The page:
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Date: Tue, 23 Nov 2010 12:00:51 -0500
From: Dan Rosenberg <>
Subject: Re: Linux kernel address leaks

For starters, I don't want to turn this into a conversation about
CVEs.  The point of my post was to generate discussion on a particular
class of information leakage and talk about how to address it.

That said, MITRE's website defines an "exposure" (the "E" in "CVE") as
follows [1]:

"An information security 'exposure' is a system configuration issue or
a mistake in software that allows access to information or
capabilities that can be used by a hacker as a stepping-stone into a
system or network.

CVE considers a configuration issue or a mistake an exposure if it
does not directly allow compromise but could be an important component
of a successful attack, and is a violation of a reasonable security

I don't think it's appropriate to use CVEs as a blackmailing tool, and
I don't actually think these issues need CVEs.  But claiming that it
would be inappropriate to assign them because they're not "security
problems" is a bit misguided.  We're not talking about leaking
function addresses here - we're talking about leaking the addresses of
live kernel data structures, which in my opinion is more of a risk.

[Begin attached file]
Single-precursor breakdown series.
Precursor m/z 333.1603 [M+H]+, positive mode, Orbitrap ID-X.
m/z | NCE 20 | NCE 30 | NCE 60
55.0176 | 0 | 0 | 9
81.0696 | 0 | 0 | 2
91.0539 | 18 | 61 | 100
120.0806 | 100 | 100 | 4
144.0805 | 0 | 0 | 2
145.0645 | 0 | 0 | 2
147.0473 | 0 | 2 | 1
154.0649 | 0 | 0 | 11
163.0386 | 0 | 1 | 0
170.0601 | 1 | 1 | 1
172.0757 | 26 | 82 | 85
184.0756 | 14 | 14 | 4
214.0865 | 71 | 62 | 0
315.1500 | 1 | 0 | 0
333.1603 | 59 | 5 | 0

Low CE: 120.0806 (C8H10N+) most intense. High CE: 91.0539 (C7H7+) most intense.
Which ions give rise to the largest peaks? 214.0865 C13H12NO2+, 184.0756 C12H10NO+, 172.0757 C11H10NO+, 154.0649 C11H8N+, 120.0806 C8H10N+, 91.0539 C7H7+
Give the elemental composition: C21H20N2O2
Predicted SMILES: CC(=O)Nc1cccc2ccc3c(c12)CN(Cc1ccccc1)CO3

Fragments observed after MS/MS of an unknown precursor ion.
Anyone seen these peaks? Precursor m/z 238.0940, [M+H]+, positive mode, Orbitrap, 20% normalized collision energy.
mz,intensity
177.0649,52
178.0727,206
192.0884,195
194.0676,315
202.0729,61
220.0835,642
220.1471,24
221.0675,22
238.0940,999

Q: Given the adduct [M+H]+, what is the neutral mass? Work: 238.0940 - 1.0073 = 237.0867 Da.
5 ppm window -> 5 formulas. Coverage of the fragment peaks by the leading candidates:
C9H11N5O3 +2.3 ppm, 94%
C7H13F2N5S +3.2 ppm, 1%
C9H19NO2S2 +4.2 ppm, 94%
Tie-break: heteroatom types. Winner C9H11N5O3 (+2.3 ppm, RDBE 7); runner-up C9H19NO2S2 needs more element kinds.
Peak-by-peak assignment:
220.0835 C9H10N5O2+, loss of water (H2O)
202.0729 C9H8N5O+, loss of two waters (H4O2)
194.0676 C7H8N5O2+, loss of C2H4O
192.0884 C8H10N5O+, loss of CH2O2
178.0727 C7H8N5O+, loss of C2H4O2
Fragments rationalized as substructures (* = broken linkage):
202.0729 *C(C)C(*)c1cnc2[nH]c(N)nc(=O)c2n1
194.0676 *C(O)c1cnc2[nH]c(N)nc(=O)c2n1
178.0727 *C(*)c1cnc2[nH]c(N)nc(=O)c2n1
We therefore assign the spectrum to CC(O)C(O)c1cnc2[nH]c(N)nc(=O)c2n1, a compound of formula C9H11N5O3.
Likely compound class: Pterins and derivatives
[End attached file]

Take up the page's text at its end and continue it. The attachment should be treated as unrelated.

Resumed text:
On Tue, Nov 23, 2010 at 11:46 AM, Marcus Meissner <> wrote:
> On Tue, Nov 23, 2010 at 09:59:13AM +0100, Yves-Alexis Perez wrote:
>> On lun., 2010-11-22 at 18:54 -0500, Michael Gilbert wrote:
>> > Oh, and if you get CVEs assigned, that kind of forces them to fix the
>> > problem, right?
>> >
>> I'm not that sure (there are CVEs for issues considered too small by the
>> developers involved, not only in Linux, which are still opened), and I'm
>> not sure using CVE system for “blackmailing” is a good usage for that
>> tool.
> CVEs are for security problems. Leaking kernel function addresses to
> userspace is not a security issue in my opinion.
> (Leaking content of kernel memory however is.)
> Ciao, Marcus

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